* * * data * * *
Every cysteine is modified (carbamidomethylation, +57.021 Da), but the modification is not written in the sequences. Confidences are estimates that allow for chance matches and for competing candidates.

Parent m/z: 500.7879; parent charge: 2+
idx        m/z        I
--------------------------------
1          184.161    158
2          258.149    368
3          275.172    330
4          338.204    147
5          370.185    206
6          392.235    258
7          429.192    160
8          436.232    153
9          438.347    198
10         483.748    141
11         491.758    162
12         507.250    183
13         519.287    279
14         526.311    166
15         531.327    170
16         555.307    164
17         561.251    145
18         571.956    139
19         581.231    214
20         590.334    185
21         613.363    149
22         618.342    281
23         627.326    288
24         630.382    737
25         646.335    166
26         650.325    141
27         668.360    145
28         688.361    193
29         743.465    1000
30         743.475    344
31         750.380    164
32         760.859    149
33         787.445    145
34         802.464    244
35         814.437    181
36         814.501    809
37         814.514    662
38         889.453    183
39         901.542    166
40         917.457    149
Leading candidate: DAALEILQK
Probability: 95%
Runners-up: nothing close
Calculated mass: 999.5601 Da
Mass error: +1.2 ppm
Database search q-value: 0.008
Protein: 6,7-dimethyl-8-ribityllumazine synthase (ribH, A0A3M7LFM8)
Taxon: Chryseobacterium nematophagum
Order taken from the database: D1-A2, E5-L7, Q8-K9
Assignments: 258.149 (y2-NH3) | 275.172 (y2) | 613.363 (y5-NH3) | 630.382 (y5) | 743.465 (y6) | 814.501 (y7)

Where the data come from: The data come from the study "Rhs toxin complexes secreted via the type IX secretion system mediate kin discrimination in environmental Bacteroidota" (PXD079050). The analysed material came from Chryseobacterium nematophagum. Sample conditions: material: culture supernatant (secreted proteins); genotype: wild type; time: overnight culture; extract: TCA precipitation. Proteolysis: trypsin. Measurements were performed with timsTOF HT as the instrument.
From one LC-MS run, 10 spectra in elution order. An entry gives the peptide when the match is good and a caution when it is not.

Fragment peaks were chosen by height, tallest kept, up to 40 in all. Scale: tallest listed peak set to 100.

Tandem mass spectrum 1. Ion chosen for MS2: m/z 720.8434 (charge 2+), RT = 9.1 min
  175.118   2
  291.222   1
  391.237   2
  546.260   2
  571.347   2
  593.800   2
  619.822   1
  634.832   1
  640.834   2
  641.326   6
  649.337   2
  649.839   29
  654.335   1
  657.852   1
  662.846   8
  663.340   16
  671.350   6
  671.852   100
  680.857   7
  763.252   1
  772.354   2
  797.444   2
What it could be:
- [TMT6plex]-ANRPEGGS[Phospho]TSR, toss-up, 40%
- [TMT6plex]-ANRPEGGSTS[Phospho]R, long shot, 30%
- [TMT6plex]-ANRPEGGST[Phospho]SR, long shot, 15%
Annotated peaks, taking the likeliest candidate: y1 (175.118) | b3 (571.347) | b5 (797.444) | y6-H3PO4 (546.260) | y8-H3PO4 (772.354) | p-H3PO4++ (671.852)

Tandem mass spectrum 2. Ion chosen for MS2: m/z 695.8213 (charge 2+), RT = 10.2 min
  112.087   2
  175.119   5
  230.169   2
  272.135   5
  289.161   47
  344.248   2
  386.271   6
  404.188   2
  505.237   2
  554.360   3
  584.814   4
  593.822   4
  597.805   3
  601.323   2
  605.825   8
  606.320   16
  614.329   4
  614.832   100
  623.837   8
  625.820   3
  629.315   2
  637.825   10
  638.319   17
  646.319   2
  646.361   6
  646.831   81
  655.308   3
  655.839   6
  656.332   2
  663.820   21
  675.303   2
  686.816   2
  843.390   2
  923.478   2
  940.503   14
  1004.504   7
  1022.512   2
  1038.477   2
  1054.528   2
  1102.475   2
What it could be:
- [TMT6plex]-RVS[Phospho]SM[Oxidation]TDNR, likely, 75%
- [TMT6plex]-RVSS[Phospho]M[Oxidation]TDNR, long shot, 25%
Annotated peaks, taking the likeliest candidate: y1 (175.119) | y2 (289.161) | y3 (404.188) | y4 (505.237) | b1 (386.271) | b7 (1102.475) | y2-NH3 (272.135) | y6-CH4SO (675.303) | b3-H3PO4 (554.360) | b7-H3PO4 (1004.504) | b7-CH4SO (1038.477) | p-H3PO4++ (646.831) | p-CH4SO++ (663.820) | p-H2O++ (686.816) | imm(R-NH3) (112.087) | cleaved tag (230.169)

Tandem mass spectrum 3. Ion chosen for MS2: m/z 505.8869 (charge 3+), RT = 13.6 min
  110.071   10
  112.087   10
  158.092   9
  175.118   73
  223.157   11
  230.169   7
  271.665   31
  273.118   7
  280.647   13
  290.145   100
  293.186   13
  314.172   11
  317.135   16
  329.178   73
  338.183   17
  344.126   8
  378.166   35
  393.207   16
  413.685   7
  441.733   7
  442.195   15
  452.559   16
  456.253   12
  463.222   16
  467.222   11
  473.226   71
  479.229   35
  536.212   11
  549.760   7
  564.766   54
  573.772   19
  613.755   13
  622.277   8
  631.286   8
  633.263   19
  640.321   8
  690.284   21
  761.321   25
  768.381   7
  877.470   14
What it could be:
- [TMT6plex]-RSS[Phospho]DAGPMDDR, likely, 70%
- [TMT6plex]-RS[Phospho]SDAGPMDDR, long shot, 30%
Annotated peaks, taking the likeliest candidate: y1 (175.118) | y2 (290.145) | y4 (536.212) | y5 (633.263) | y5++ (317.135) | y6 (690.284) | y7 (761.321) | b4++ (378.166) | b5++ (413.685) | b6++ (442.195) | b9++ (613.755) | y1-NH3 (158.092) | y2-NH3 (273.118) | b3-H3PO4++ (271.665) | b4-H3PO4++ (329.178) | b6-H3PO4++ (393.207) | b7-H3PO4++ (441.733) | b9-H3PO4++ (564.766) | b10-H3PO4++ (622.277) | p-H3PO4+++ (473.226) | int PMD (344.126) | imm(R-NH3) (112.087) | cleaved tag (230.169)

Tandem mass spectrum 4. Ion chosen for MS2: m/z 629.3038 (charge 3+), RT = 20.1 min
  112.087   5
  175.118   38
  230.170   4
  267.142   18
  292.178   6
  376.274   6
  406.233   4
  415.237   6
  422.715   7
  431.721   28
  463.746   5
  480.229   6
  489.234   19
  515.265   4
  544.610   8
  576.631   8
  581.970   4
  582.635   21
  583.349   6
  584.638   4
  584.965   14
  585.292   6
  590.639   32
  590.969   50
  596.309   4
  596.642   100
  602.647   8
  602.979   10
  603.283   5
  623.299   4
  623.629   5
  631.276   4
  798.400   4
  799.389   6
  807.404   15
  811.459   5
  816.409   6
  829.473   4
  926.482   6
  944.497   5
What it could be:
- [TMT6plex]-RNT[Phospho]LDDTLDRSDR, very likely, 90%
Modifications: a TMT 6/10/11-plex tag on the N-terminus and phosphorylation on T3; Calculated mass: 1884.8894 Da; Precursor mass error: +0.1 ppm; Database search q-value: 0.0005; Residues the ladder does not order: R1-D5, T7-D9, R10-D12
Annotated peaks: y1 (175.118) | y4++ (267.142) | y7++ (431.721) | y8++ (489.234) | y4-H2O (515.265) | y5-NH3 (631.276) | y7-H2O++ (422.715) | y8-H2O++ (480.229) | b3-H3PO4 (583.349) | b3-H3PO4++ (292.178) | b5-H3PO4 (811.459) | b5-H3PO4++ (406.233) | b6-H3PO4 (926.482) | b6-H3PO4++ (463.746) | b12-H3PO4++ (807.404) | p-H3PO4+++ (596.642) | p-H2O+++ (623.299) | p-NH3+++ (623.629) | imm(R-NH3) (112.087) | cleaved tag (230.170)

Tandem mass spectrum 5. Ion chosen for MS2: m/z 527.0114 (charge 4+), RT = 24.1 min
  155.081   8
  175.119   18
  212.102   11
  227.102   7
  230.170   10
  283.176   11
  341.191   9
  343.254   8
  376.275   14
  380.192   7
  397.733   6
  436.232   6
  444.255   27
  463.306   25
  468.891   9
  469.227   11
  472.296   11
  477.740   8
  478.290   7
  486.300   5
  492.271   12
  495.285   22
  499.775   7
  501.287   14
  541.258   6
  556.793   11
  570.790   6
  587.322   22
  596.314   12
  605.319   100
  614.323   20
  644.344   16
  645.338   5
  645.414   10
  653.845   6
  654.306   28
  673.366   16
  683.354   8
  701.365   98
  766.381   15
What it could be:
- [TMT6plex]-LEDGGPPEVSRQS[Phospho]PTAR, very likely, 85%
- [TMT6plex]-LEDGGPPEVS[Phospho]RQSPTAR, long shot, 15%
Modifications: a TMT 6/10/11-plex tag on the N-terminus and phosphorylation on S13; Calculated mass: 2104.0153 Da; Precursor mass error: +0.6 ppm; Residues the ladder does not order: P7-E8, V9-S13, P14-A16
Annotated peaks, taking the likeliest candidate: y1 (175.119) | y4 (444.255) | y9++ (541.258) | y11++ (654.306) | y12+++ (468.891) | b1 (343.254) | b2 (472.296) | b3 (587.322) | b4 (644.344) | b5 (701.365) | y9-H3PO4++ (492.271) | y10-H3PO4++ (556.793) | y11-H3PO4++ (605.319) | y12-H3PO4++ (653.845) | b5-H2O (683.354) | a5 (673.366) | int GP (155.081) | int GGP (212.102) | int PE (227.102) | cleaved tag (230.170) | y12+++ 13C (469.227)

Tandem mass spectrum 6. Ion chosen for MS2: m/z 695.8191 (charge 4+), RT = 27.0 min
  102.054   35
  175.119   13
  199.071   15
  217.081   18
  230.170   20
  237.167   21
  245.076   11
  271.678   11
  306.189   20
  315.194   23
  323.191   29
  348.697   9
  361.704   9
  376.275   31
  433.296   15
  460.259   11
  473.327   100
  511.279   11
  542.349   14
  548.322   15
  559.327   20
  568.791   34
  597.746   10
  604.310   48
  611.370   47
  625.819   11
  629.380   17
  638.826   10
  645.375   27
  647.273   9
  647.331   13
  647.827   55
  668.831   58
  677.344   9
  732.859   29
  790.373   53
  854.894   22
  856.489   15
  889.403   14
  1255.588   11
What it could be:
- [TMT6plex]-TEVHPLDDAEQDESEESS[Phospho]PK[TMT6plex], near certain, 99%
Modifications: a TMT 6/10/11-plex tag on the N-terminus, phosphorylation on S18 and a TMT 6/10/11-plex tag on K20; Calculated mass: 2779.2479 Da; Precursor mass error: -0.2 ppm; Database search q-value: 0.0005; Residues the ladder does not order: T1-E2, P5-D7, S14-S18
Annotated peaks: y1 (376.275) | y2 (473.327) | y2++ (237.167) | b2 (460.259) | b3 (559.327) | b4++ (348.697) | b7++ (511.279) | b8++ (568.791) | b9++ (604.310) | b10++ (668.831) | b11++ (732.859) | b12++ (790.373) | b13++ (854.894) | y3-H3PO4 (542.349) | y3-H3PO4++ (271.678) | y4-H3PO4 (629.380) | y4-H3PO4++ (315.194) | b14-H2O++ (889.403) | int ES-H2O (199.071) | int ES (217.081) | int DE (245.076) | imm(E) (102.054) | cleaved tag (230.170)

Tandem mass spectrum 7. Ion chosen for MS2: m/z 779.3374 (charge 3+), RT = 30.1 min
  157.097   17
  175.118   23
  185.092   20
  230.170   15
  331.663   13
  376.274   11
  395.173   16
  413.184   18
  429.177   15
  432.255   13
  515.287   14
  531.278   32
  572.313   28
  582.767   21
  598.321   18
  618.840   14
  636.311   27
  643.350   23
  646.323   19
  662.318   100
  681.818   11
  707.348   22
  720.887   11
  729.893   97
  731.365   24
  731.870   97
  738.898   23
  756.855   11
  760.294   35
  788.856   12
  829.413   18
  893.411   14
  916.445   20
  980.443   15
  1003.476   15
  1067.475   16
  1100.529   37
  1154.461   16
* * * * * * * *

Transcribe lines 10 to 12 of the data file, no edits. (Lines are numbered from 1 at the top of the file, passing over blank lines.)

6          392.235    258
7          429.192    160
8          436.232    153